A walking tour of London’s must-see public art

Published 12 November 2015

From Ai Weiwei in the City to Barbara Hepworth in Battersea, we take you across London on a tour of the city’s best outdoor art to see for free. Realistically, dip in and out – or it’s one long hike.

  • Map

  • Dulwich Park

    Three Perpetual Chords, Conrad Shawcross RA


    We begin our journey in South London. The beloved Barbara Hepworth sculpture, Divided Circle, (1969) was stolen from Dulwich Park in 2011 by suspected metal thieves. This year, Conrad Shawcross was commissioned to create a new public artwork to honour Hepworth’s original sculpture.

    Described by the artist as “visual descriptions of musical chords”, Three Perpetual Chords is a series of monumental, spheroidal, cast iron sculptures. These sculptures are arranged in relation to the mathematical patterns found in music, and represent part of Shawcross’ on-going study of the harmonic scale.

  • Conrad Shawcross RA, Three Perpetual Chords

    Conrad Shawcross RA, Three Perpetual Chords, 2015.

    Cast iron and concrete. Copyright the artist. Photo: Trevor Moore.

  • Battersea Park

    Single Form, Barbara Hepworth


    Thankfully, other Hepworth sculptures can be found in London. Single Form (1961) overlooks the main lake in Battersea Park. At over six metres high (making it the artist’s largest sculpture) the bronze work was dedicated to Hepworth’s friend Dag Hammarskjöld, the Secretary General of the United Nations, who was killed in a plane crash in 1961. The second edition of the sculpture can be found in the UN building in New York. Hepworth preferred such works to be set in natural outdoor spaces, remarking: “no sculpture really lives until it goes back to the landscape, the trees, air and clouds … I shan’t be truly happy until this is more fulfilled.”

  • Barbara Hepworth, Single Form (Memorial)

    Barbara Hepworth, Single Form (Memorial), 1961.

    Edition 2 of 2.

    Bronze. Photo by Lisa Drake: https://www.flickr.com/photos/lvdrake.

  • Howick Place, Westminster

    Wind Sculpture, Yinka Shonibare RA


    In Howick Place you will discover a Wind Sculpture by Yinka Shonibare RA, floating mysteriously and majestically. Adorning them with patterns from African Dutch batik fabric, Shonibare has designed his sculptures to evoke the billowing sails of trade ships, conjuring notions of cultural history and national and ethnic identities.

  • No sculpture really lives until it goes back to the landscape, the trees, air and clouds … I shan’t be truly happy until this is more fulfilled

    Barbara Hepworth

  • Victoria Tower Gardens, Westminster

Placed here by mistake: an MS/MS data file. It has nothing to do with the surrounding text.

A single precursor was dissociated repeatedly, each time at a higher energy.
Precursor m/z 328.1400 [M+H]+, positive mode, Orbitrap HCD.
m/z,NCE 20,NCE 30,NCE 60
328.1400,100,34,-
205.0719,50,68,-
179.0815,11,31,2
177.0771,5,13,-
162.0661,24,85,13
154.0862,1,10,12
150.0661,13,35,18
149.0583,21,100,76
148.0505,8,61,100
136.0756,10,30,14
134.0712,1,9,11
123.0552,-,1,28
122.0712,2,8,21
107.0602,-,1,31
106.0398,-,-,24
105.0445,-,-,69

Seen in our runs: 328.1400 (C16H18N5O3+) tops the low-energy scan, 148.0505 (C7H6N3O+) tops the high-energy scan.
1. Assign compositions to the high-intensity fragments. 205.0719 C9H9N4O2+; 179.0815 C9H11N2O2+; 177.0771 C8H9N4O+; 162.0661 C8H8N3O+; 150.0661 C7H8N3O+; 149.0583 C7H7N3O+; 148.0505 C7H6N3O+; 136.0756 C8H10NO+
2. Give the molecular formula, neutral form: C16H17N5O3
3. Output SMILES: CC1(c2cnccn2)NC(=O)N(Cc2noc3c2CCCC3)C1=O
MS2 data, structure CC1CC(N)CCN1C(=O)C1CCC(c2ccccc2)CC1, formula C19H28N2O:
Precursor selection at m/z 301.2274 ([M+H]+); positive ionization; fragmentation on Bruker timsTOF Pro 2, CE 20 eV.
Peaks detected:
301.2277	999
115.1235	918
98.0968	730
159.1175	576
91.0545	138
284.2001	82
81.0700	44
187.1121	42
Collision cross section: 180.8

The Burghers of Calais, Auguste Rodin


    This magnificent sculpture is one of 12 casts (under French law no more than 12 casts of Rodin’s works may be made) found all over the world. It depicts six figures drawn from a historical account of the siege of Calais in 1347, an event of the Hundred Years’ War between England and France (1337-1453). The story goes that after besieging Calais for nearly a year, King Edward III offered to spare the people of the city if six citizens of Calais surrendered themselves to him in sacrifice. The Burghers of Calais depicts these six citizens upon their departure of Calais to the King’s camp. The bronze sculpture is imbued with courage, expression, despair and anguish, as these people prepared to give their lives for their fellow citizens.

  • Fourth Plinth, Trafalgar Square

    Gift Horse, Hans Haacke


    Next up is the latest in a series of works created for the Fourth Plinth Commission, an initiative established in 2005. Hans Haacke has said that he never expected his proposal to be chosen, given the critical nature of his works – in this instance, critiquing the relations between the city, power, money and art. The provocative work is a bronze skeleton of a horse with a bow around its right leg. Haacke used an etching by George Stubbs RA, well known for his anatomical equestrian studies, to inform his sculpture. (You can see Stubbs’ work in the RA Collection here) The bow is made up of LED lights that show live prices from London’s stock exchange.

  • Piccadilly Circus

    Shaftesbury Memorial Fountain (Eros), Sir Alfred Gilbert RA


    This Piccadilly Circus sculpture (notably the first sculpture ever to be cast in aluminium) was erected in 1893 to commemorate the works of Lord Shaftesbury, politician and philanthropist. It caused controversy when it was unveiled, as the nudity of the subject was deemed scandalous. The sculpture carries connotations of Eros, the god of sensual love, and was regarded as an inappropriate memorial to an infamously respectable Earl.

    You can see more of Sir Alfred Gilbert RA’s work in the RA Collection.

  • Frieze Sculpture Park 2015, Regents Park

    Contradiction, Tony Cragg RA


    Open until January 2016, the Frieze London Sculpture Park is set in the leafy English Gardens of Regents Park. Situated amongst magnificent works from Conrad Shawcross RA, Richard Serra, and Seung taek-Lee, Tony Cragg RA’s fluid, dynamic, white marble sculpture Contradiction is a highlight.

  • Tony Cragg RA, Contradiction